INDIANAPOLIS — In the winter of 2019, Wisconsin center Tyler Biadasz stunned everyone with his decision to return for his redshirt junior season. Fast forward to today and Biadasz's decision looms as one of the critical dominoes in the interior offensive line class.
In 2017, Biadasz was a standout performer despite having never played the center position before arriving in Madison. He had only a single redshirt season to learn the position before being thrown into the starting lineup. With another strong year under his belt in 2018, the expectation was that Biadasz was destined for a jump to the pros, but that jump never came.
The NFL Draft Advisory Board gave Biadasz a "return to school" grade after 2018, citing a hip injury that required surgery last spring. He downplayed the surgery, suggesting that it was just to clean up his joint and that his decision wasn't based on anything specific.
“It just wasn’t the right time [to declare],” Biadasz said at the time. “That’s all I got for that.”
Instead, Biadasz determined the right time to be now. There's just one problem: Biadasz's play dropped off in 2019, looking less dynamic, less consistent and less mobile than he had in years past. One potential catalyst for that drop? The spring hip surgery that prompted his return to Wisconsin. With it, the same medical questions lingering, deciphering what Biadasz's bounce-back ability is one of the mysterious propositions on the table.
The waters aren't getting any more clear anytime soon. Biadasz strode to the podium Wednesday for his 2020 NFL Scouting Combine press availability and revealed that he wouldn't be participating in any activities in Indianapolis, either. But because of his hip, because he's undergone arthroscopic surgery on his shoulder now too.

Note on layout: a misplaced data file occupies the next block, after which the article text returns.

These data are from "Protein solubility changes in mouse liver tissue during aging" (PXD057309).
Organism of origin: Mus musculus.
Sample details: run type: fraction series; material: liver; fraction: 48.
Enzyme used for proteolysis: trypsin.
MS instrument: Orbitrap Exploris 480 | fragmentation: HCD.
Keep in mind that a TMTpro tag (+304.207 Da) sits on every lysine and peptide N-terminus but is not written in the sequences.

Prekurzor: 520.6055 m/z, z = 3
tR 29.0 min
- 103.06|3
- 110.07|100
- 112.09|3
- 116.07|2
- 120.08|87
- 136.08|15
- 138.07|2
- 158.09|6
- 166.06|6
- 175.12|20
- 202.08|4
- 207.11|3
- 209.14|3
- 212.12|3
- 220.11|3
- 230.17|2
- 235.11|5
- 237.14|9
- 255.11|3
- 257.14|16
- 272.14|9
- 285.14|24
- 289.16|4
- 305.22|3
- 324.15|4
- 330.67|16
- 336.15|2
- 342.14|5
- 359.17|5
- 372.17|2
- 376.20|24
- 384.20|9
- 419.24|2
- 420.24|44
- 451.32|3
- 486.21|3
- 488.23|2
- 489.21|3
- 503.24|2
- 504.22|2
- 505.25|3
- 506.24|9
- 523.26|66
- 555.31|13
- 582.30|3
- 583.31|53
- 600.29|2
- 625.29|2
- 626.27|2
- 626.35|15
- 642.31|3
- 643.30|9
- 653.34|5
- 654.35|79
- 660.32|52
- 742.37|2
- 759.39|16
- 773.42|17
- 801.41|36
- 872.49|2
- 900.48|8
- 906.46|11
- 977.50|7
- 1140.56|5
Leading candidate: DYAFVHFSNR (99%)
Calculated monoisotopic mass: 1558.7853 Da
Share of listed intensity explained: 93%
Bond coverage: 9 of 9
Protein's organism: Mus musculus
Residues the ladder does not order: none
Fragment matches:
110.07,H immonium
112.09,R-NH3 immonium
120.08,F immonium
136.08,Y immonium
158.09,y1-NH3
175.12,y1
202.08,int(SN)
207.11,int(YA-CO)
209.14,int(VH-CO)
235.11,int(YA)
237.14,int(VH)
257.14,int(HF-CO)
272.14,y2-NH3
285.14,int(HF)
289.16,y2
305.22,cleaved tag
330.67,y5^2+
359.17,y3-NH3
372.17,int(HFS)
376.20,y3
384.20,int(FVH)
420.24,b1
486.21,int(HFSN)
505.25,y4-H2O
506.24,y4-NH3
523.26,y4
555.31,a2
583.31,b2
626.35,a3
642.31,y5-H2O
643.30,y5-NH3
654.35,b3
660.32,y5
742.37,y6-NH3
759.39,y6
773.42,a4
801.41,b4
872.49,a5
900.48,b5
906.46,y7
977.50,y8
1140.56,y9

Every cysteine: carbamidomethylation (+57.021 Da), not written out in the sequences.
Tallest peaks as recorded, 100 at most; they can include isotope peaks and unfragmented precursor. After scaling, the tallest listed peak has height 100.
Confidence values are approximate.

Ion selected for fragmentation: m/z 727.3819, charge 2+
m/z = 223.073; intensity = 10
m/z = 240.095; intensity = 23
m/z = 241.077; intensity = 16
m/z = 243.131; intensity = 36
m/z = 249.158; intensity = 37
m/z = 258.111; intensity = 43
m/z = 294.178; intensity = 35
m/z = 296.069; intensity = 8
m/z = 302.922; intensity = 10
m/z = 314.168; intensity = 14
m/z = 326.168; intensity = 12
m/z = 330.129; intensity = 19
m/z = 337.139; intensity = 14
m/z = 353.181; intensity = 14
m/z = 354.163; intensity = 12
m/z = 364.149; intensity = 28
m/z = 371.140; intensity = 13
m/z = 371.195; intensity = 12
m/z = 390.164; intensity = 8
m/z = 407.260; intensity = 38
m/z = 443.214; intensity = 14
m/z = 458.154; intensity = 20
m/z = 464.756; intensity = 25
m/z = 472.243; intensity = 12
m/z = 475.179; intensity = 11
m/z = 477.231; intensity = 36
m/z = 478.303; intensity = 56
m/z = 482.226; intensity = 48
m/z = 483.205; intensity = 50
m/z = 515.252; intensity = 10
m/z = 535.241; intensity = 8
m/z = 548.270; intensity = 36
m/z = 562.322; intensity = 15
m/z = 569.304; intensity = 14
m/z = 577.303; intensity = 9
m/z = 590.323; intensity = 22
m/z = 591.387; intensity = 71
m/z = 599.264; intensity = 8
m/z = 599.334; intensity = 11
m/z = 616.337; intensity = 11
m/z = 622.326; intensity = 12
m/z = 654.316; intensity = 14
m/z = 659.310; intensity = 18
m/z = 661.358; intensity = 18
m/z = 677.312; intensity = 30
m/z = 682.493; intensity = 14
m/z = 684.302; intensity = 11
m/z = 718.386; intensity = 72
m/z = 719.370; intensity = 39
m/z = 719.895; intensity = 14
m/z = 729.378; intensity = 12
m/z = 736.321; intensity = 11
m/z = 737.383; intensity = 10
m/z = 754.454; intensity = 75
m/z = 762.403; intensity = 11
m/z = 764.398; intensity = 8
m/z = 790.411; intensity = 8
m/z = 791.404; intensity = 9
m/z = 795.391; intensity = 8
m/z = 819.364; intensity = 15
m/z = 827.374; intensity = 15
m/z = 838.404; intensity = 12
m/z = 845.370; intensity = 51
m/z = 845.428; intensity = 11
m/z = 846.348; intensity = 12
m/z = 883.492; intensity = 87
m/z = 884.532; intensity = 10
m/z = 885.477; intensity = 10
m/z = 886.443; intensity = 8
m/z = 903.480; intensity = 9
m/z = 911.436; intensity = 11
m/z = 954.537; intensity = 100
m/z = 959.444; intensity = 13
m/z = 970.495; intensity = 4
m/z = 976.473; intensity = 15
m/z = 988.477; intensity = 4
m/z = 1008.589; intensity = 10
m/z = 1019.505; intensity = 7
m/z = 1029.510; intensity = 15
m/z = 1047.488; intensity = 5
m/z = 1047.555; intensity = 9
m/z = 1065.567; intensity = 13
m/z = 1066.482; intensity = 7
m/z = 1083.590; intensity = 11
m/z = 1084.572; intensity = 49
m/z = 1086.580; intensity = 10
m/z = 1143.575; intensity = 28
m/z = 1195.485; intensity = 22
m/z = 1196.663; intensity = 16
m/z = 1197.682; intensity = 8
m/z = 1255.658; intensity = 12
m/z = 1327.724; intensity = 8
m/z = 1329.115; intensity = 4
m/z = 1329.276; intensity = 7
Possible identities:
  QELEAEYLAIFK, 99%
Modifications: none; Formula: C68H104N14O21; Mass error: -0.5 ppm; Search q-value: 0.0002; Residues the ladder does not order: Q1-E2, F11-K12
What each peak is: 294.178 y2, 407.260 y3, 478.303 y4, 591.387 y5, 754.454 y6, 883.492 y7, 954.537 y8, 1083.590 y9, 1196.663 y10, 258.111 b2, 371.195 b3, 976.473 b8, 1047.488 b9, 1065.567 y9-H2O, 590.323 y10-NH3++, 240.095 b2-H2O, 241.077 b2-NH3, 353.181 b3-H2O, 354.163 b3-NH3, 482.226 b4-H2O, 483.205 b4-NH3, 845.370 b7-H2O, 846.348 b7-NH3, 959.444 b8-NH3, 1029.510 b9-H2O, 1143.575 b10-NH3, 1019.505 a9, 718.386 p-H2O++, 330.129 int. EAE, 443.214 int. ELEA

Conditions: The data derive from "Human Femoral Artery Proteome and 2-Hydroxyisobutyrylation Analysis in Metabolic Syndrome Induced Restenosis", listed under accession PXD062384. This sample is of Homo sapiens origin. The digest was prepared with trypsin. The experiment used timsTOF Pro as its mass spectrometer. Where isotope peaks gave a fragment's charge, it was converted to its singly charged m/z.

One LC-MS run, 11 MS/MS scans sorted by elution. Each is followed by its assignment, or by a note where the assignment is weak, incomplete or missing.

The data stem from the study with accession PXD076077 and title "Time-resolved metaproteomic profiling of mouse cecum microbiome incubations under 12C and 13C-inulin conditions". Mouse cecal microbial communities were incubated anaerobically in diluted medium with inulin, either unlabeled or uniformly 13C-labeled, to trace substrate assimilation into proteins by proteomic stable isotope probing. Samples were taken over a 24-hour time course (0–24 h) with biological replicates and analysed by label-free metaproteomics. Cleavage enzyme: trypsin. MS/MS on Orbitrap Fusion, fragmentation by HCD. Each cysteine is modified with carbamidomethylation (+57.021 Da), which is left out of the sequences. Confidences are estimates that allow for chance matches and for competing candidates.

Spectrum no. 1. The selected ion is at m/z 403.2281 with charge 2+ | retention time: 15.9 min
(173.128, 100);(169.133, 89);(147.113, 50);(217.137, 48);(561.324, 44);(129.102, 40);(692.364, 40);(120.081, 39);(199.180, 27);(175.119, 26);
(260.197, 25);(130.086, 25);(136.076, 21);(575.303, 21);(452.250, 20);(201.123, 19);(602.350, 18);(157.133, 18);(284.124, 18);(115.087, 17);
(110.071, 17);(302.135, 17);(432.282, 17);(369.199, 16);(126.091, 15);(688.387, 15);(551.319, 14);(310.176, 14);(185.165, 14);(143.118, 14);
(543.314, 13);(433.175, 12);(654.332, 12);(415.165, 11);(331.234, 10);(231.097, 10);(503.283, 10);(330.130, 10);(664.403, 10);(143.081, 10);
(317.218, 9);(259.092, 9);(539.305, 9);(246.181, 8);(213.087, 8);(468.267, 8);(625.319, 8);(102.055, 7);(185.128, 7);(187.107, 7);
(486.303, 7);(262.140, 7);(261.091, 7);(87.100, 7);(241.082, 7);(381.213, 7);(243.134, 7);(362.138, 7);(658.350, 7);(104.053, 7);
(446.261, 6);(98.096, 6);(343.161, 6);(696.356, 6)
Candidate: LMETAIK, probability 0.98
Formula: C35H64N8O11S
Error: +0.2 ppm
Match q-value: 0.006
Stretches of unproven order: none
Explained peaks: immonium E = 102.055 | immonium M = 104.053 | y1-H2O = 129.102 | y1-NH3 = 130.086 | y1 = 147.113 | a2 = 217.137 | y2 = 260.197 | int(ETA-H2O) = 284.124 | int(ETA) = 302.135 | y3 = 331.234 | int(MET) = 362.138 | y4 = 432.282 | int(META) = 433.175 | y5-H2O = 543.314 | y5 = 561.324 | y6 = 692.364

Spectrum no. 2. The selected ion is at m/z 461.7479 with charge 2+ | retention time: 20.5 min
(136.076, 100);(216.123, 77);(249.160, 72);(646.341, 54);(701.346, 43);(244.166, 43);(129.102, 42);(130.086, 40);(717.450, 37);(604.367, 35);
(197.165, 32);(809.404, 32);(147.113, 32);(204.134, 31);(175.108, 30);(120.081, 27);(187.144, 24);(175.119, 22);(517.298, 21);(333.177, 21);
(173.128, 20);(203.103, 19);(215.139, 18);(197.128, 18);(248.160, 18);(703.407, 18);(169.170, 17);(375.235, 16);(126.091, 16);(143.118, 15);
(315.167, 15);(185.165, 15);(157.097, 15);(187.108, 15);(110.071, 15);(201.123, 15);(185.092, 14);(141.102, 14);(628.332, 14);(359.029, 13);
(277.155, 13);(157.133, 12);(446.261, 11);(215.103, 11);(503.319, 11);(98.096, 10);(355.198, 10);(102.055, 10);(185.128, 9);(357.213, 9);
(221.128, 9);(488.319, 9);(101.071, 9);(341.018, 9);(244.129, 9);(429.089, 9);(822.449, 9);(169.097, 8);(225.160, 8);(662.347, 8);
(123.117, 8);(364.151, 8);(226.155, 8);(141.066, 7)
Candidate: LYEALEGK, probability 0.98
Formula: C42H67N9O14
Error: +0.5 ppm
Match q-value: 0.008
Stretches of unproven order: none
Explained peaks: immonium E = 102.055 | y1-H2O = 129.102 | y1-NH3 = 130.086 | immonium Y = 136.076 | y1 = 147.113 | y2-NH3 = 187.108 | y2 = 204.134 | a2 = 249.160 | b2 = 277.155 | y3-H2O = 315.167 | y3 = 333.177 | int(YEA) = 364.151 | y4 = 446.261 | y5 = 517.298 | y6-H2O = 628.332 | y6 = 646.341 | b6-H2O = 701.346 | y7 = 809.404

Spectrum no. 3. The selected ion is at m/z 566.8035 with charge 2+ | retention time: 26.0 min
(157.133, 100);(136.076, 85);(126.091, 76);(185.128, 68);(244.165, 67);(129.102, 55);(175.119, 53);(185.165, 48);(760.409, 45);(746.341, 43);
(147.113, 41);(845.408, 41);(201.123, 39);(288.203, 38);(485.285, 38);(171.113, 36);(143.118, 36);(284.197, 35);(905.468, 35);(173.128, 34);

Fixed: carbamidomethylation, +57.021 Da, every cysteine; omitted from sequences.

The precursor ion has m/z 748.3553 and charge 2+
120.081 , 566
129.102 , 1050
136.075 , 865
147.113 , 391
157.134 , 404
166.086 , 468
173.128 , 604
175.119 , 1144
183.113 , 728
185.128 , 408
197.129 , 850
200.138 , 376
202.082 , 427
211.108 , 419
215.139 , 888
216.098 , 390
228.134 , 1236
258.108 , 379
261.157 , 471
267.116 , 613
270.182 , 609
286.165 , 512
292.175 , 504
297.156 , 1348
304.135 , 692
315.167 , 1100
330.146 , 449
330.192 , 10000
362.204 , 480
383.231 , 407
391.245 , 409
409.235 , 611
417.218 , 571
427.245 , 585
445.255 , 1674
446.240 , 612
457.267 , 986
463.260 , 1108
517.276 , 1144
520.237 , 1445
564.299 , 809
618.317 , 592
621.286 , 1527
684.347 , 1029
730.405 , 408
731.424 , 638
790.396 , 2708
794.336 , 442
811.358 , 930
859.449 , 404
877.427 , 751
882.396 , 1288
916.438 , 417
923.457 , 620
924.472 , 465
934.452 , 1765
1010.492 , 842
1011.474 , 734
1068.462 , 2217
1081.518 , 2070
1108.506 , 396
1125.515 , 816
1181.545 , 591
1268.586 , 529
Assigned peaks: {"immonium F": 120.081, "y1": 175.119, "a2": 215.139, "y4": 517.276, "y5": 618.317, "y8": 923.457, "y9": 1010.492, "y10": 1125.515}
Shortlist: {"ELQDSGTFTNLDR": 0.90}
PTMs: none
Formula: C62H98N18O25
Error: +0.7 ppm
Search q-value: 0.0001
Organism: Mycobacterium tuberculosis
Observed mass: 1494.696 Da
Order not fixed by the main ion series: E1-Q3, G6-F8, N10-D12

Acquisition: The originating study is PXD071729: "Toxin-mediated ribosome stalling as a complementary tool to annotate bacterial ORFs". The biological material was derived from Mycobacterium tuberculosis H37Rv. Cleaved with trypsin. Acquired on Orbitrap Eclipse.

This makes two consecutive seasons with injuries that have hindered Biadasz's strength, conditioning and offseason availability. If Biadasz was going to have trouble convincing teams that he's fine moving forward, and that he's going to find more of his prior mobility and stickiness as a blocker as more time passes from his hip surgery before, that proposition appears even more daunting now with yet another medical flag on his resume.
Mix in the emergence of a slew of other interior offensive linemen in this year's draft class and Biadasz's status as a top-100 pick is shaky, at best. He's been surpassed in the eyes of many by centers Cesar Ruiz (Michigan), Lloyd Cushenberry III (LSU) and Matt Hennessy (Temple), plus guards like Jonah Jackson (Ohio State) and Robert Hunt (Louisiana) with others threatening to push him even further with strong pre-draft processes.
Biadasz became a household name over the summer of 2019 for draftniks everywhere, but after inspecting his medicals, the drop off in play and the rise of colleagues, the writing on the wall is that the Wisconsin center may well be doomed for a tumble on draft weekend.
How can Biadasz rehabilitate his stock? It's hard to say.
He'll get no additional chances to strap on the pads and his status for a Pro Day workout is questionable at best. Without opportunities to reignite excitement about his tenacity and ability to sustain blocks, Biadasz' status is likely to remain stalled. Casual fans may be caught off-guard by the time April rolls around, but the concern over his longevity as a pro prospect is pretty daunting two months out from the draft.